This is a preview. The full article appears in Neil's book: Love, Sex and Staying Warm: Creating a Vital Relationship

Dear Neil: I’m married, but I’m not in an intimate relationship, and I’m not happily married, either. We lead almost entirely separate lives, and we sleep in separate bedrooms. I am not at all confident that she loves me; she certainly doesn’t act like she likes or loves me. We are married in name, but not in spirit. Is there anything I can do to change this problem? We are evangelical Christians, and we don’t believe in divorce.

Unhappy in Florida

Dear Unhappy: In every marriage there are actually three separate marriages: The marriage of the church (married in the eyes of God), the marriage of the state (your marriage certificate, which makes it legal in the eyes of the law) and the psychological marriage. For many people, the three marriages are not aligned. Some people psychologically marry way before they actually get legally married, and other people may psychologically divorce even though they remain married in the eyes of the church and the law.

Of the three marriages, you determine which one is the most significant and valuable to you. People who remain married because they think that their marriage has been blessed by God tend to stay together—whether they love each other (and enjoy each other’s company) or not. People who stay together because their marriage has been sanctioned by the law are, on the whole, less committed to remain together when the going gets really tough. People who are psychologically married will fight with everything they’ve got to preserve the relationship and to avoid a divorce. They tend to feel more intense and more passionate toward each other than either of the others.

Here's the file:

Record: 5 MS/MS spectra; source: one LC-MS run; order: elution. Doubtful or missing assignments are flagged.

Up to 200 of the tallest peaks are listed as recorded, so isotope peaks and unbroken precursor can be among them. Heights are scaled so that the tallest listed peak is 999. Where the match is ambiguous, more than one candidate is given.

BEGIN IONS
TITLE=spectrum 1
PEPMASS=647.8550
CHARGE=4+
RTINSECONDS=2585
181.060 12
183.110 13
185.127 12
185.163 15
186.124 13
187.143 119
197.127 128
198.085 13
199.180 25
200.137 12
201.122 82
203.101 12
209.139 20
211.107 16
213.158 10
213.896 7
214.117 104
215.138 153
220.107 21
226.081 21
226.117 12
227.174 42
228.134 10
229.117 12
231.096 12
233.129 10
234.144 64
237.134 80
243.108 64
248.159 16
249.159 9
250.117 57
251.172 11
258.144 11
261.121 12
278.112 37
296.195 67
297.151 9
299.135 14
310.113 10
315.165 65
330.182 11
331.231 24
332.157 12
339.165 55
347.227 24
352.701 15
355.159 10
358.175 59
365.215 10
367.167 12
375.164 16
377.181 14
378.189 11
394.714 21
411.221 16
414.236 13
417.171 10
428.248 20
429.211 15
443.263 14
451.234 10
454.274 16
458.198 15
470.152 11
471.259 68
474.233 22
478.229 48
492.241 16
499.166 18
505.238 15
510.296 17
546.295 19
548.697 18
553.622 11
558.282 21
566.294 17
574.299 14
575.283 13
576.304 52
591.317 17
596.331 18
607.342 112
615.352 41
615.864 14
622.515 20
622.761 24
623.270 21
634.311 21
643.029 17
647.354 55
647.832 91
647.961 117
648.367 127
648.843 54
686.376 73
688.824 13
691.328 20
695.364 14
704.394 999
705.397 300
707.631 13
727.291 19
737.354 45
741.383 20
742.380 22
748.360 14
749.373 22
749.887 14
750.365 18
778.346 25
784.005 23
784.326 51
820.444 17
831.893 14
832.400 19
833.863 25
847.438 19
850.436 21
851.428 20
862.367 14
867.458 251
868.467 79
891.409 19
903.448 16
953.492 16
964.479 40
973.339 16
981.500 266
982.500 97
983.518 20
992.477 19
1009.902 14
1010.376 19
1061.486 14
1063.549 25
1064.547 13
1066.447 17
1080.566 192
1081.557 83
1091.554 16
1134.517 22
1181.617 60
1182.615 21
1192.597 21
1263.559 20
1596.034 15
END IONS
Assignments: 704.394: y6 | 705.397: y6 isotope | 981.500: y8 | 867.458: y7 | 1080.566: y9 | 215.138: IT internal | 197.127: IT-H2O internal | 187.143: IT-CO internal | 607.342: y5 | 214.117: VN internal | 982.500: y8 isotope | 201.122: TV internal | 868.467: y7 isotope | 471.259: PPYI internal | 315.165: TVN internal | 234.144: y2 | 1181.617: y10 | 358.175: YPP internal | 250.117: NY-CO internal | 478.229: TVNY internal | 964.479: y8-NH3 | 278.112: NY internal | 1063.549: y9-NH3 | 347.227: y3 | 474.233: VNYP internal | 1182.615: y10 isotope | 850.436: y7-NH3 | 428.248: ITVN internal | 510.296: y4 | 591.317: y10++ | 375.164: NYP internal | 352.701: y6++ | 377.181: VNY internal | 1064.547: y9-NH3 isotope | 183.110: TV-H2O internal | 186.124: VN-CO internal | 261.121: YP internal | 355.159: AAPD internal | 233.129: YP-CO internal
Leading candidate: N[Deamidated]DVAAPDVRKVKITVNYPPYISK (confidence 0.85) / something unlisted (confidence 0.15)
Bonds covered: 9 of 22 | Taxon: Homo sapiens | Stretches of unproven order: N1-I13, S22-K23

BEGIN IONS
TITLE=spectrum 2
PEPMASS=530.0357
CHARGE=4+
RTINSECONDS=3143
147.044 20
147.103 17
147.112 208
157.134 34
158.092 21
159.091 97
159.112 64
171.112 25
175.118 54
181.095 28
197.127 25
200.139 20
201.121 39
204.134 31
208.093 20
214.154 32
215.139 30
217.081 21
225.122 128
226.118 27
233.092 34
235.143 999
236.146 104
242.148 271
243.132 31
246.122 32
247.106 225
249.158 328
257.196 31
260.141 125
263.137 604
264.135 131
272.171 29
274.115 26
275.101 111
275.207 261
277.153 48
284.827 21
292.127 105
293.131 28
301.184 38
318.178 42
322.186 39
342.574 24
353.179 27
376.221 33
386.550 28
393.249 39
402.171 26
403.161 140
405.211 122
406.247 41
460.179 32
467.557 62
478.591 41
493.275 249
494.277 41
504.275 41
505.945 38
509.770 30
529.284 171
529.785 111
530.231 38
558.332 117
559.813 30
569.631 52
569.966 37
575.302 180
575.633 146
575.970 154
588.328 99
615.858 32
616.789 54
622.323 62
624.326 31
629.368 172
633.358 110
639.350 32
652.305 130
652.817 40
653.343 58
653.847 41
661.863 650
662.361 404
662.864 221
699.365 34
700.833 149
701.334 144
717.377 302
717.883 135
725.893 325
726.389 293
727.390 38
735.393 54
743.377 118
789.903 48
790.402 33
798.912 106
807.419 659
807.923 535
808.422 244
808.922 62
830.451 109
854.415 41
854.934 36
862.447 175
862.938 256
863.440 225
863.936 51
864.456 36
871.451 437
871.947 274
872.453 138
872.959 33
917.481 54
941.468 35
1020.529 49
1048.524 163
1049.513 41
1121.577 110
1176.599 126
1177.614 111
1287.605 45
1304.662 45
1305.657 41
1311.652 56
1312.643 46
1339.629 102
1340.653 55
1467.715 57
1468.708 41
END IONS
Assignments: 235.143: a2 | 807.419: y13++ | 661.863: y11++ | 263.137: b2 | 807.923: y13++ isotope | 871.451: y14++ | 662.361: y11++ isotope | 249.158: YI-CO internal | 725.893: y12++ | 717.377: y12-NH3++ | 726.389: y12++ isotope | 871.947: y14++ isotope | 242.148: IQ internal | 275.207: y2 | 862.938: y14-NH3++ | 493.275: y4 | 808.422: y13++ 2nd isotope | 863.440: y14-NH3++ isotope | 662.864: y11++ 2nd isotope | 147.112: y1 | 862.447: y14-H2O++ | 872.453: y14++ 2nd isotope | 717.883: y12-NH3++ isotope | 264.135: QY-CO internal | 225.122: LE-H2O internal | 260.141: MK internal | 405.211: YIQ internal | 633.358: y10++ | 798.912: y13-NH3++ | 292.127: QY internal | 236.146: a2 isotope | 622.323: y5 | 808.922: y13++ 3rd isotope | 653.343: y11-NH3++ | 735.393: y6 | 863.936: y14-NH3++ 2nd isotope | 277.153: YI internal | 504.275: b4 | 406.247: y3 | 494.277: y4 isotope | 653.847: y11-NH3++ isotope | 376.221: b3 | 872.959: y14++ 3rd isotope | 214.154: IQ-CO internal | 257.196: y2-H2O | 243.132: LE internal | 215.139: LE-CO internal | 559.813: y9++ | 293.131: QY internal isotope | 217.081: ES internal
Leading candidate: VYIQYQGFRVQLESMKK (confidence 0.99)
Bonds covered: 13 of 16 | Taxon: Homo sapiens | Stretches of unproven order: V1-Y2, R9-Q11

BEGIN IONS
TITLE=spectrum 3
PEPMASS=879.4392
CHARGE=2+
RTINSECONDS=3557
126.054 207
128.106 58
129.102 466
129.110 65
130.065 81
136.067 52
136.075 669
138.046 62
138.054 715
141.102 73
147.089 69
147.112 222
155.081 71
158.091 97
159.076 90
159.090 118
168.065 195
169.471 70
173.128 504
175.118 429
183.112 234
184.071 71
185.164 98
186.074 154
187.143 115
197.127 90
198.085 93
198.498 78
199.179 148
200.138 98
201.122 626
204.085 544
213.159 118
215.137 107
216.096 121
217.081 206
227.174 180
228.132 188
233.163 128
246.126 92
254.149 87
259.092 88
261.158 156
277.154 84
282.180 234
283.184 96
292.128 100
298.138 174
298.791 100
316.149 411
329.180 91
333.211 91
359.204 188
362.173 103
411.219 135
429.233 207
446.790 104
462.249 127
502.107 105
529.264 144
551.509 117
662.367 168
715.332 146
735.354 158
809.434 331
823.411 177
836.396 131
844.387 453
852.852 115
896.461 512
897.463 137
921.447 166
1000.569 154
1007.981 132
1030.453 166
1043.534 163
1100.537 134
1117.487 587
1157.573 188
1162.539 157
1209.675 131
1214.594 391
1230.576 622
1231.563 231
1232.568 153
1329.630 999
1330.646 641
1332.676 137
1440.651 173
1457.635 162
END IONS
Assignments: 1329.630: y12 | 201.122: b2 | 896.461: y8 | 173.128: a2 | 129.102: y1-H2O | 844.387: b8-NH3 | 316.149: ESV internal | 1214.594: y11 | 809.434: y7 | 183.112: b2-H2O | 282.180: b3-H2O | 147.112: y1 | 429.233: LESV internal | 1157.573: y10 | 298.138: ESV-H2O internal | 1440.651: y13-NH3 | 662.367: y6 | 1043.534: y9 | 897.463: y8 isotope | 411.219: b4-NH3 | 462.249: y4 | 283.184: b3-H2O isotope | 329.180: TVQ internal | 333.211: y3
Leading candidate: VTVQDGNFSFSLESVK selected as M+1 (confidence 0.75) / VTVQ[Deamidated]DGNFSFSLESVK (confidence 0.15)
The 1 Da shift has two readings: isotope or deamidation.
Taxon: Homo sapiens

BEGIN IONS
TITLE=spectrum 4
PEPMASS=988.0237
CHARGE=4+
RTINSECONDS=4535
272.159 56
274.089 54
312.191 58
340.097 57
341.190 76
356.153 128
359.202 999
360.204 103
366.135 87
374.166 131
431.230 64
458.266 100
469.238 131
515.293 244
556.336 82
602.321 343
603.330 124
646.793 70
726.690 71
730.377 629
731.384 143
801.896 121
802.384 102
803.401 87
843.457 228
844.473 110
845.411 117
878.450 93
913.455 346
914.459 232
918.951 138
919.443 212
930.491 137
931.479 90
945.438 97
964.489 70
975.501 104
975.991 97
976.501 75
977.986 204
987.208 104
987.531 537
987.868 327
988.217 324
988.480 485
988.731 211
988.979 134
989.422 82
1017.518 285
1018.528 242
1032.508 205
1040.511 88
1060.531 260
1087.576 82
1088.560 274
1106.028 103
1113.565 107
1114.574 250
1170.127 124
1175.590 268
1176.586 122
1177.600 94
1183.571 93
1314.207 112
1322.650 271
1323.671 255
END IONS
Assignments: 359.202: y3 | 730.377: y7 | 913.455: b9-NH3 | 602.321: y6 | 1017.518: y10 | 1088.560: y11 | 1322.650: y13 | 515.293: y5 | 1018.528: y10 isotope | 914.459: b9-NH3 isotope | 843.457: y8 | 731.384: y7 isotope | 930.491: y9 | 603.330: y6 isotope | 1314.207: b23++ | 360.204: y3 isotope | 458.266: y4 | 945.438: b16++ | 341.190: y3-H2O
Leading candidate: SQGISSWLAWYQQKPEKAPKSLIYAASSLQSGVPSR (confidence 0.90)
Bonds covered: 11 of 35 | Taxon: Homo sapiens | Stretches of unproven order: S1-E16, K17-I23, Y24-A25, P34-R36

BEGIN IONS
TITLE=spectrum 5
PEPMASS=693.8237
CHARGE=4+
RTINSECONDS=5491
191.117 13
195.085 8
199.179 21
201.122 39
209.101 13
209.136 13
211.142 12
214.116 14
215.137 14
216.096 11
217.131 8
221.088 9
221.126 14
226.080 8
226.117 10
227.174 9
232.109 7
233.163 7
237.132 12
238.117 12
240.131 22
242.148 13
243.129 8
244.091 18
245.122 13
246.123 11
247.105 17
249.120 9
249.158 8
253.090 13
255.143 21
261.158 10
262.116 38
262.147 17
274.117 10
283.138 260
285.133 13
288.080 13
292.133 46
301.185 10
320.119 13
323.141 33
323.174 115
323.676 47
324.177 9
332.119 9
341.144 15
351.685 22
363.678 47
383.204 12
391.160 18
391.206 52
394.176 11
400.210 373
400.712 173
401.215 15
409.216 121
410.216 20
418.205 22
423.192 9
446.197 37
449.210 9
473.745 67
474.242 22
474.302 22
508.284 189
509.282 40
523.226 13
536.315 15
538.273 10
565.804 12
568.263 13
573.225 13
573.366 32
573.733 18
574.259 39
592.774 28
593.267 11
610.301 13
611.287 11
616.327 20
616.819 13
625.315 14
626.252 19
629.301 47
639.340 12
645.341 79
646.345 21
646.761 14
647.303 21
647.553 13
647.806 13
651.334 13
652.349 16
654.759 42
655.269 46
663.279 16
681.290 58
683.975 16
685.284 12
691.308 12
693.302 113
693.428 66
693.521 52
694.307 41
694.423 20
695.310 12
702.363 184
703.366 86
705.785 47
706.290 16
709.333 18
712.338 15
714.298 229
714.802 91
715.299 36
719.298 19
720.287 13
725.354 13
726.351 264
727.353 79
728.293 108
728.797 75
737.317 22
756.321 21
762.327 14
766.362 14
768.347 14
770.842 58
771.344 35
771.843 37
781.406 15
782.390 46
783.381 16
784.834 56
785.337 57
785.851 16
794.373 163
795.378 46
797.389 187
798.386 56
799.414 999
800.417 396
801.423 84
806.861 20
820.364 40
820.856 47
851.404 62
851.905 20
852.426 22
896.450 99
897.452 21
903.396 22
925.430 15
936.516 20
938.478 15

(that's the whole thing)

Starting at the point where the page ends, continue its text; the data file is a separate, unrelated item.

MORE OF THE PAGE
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Tagged: psychological divorce   psychological marriage  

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